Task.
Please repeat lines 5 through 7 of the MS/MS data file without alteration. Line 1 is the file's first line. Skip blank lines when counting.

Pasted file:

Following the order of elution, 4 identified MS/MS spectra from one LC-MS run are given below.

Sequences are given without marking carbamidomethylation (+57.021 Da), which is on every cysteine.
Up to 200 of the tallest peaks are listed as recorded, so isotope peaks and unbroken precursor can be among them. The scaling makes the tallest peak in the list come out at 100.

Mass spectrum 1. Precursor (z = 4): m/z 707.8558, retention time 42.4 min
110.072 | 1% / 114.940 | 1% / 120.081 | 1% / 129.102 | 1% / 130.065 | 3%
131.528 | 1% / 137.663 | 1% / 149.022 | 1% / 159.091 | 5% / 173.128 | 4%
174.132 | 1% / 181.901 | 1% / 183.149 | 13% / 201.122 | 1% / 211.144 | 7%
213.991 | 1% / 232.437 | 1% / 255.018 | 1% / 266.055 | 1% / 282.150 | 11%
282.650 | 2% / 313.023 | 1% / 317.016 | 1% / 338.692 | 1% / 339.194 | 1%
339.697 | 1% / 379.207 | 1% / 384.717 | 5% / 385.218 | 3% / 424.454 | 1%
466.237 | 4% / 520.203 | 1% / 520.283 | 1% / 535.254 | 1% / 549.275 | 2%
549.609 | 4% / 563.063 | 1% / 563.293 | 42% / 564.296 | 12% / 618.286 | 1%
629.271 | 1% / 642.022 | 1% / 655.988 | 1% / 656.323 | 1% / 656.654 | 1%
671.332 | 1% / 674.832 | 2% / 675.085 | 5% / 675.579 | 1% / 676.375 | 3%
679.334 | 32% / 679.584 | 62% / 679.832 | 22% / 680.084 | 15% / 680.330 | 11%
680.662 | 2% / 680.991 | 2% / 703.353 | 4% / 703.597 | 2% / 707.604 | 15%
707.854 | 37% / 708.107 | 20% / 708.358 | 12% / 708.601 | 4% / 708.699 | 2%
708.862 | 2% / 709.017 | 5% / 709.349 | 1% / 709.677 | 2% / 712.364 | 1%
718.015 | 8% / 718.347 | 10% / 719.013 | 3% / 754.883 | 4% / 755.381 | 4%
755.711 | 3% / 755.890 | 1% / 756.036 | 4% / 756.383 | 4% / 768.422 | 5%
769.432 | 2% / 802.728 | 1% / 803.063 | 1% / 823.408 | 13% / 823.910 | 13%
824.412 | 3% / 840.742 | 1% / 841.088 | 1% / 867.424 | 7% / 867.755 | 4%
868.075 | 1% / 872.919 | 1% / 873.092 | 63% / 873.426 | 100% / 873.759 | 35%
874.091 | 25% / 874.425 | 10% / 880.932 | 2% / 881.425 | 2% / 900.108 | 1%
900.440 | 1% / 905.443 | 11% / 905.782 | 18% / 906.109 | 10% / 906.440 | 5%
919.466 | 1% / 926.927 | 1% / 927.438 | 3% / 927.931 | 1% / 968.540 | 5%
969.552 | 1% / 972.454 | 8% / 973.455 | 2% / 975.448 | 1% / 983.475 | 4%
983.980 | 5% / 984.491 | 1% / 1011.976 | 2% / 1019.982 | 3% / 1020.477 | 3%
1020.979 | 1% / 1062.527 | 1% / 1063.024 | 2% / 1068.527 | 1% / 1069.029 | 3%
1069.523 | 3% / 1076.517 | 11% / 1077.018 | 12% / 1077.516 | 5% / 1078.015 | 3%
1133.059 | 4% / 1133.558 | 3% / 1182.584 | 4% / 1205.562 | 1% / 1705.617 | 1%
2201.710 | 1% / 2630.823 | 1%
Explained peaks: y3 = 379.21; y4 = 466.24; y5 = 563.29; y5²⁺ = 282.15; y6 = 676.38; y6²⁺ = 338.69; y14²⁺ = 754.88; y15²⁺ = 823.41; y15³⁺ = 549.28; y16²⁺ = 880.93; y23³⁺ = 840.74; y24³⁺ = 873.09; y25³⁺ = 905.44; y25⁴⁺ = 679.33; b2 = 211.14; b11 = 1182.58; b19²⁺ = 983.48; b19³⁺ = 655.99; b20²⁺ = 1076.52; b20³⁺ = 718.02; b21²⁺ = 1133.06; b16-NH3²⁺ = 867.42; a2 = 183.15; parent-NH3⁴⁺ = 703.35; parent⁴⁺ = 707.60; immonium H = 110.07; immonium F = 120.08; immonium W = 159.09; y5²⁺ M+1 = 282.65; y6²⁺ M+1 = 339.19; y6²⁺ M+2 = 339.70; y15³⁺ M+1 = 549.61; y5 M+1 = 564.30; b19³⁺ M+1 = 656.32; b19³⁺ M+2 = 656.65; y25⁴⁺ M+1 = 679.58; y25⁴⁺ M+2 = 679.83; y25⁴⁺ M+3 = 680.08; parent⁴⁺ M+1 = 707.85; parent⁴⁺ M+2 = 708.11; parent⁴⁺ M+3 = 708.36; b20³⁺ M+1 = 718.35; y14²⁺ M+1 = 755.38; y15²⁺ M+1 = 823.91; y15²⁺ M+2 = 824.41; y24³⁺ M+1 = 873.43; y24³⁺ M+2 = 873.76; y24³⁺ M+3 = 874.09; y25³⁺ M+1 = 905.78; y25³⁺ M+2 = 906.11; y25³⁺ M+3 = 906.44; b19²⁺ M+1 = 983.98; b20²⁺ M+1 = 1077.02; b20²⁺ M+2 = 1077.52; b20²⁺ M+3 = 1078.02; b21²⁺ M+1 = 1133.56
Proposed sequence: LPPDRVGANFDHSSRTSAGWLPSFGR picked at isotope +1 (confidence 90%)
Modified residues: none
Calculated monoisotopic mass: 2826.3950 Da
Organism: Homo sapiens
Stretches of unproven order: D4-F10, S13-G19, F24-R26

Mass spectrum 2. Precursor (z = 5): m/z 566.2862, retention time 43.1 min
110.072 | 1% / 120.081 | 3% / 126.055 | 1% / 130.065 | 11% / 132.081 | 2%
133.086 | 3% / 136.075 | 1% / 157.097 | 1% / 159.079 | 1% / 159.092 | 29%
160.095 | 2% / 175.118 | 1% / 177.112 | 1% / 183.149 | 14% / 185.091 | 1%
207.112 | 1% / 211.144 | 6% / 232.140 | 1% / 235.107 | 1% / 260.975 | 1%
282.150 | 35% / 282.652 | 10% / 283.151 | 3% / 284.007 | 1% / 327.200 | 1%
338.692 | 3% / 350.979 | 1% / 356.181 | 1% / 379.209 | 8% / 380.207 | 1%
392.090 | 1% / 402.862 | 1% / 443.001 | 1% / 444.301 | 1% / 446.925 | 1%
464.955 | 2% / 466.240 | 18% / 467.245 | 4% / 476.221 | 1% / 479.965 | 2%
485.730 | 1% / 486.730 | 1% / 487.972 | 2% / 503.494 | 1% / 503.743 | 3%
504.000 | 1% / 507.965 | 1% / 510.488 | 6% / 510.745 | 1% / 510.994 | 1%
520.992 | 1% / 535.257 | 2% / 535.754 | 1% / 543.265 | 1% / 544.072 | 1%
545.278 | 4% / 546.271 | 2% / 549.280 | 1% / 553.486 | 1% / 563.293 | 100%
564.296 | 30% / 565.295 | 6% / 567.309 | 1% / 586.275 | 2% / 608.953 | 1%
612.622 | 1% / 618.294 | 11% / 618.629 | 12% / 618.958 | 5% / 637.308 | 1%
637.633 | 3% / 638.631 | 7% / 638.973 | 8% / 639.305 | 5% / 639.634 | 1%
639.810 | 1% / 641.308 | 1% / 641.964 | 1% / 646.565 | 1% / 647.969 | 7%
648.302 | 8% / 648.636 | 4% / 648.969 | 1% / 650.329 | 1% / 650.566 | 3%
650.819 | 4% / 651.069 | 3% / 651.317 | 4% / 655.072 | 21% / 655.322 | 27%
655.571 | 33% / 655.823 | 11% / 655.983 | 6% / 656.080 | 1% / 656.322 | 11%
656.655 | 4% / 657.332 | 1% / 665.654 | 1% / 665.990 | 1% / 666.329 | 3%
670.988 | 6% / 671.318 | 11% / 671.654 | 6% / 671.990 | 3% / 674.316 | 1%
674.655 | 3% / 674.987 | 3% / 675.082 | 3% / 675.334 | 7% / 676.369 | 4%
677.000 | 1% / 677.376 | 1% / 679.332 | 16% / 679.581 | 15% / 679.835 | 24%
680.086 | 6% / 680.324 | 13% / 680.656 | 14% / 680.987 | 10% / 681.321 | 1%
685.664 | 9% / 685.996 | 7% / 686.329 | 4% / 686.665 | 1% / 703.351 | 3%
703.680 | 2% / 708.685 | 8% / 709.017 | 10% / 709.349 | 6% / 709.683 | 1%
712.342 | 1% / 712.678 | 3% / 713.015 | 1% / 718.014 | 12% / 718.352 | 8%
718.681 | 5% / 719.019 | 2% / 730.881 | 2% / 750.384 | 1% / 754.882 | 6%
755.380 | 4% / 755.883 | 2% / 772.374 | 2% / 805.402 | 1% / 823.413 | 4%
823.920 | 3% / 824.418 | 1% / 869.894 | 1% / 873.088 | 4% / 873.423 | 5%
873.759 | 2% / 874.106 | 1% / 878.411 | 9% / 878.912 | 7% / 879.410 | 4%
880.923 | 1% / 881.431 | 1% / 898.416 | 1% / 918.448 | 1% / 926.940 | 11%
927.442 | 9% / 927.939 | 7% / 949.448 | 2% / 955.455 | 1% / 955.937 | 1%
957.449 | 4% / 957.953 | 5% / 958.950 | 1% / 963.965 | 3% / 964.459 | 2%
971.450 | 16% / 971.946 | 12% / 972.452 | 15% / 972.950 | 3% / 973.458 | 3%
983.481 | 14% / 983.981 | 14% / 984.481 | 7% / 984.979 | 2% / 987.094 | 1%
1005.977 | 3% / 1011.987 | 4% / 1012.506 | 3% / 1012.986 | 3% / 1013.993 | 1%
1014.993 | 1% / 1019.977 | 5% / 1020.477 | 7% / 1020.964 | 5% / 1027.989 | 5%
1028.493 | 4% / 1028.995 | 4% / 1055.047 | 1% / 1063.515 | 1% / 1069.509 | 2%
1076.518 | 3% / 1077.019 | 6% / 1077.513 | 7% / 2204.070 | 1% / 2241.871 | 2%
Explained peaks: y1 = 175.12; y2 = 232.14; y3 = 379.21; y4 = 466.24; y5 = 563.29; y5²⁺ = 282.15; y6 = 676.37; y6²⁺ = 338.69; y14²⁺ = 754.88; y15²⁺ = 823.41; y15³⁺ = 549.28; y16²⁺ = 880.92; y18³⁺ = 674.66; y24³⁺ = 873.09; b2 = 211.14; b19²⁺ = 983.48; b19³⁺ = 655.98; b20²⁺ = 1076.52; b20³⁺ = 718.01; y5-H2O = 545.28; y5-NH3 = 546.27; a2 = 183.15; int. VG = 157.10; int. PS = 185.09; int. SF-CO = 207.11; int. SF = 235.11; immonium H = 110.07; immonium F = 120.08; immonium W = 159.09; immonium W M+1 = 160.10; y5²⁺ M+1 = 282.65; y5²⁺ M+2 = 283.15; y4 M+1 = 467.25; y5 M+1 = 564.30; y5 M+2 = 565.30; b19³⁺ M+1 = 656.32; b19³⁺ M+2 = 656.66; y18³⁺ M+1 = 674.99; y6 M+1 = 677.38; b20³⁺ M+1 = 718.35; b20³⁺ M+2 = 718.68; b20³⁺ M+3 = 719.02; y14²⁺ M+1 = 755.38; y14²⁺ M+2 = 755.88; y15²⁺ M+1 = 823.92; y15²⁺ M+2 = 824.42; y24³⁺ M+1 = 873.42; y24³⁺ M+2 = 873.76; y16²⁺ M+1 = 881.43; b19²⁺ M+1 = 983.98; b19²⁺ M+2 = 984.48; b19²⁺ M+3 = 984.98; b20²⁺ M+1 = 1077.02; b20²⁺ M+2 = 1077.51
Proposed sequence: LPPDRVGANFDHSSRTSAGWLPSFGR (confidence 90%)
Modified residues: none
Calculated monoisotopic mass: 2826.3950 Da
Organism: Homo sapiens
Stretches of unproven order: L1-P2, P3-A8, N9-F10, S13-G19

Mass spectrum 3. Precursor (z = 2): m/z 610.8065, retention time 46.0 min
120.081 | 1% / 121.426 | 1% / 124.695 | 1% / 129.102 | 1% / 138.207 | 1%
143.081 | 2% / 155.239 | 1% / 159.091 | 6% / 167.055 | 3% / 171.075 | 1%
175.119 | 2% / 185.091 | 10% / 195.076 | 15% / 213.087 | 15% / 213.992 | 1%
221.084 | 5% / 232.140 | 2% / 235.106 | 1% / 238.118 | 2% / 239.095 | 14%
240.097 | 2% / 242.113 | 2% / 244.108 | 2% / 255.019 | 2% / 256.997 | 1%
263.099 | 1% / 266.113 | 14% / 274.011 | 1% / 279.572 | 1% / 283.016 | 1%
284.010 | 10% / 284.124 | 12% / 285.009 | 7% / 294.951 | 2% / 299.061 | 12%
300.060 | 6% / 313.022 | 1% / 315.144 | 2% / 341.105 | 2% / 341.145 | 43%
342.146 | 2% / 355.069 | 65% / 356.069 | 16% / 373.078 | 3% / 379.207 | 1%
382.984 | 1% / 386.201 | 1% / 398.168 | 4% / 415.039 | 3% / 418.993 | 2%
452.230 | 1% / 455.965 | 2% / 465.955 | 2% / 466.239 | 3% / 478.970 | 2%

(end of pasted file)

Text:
110.072 | 1% / 114.940 | 1% / 120.081 | 1% / 129.102 | 1% / 130.065 | 3%
131.528 | 1% / 137.663 | 1% / 149.022 | 1% / 159.091 | 5% / 173.128 | 4%
174.132 | 1% / 181.901 | 1% / 183.149 | 13% / 201.122 | 1% / 211.144 | 7%